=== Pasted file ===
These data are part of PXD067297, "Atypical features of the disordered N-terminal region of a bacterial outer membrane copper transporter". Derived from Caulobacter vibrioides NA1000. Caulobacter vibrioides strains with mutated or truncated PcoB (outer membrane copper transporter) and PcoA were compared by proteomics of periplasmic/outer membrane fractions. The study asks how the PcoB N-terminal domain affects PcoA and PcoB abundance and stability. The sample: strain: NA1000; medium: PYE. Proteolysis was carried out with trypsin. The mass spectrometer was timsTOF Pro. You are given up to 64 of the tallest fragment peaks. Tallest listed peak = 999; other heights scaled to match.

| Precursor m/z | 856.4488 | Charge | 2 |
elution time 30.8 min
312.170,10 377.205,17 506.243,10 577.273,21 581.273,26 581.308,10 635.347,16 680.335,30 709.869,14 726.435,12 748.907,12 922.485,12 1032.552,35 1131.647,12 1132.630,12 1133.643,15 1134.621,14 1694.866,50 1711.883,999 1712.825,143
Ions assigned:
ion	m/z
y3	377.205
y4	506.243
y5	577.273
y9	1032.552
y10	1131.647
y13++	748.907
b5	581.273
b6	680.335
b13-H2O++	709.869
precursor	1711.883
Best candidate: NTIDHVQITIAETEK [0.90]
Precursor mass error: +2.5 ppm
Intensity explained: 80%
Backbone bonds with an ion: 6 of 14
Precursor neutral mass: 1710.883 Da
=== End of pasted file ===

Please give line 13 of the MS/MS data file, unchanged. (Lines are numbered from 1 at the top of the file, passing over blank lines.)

b5	581.273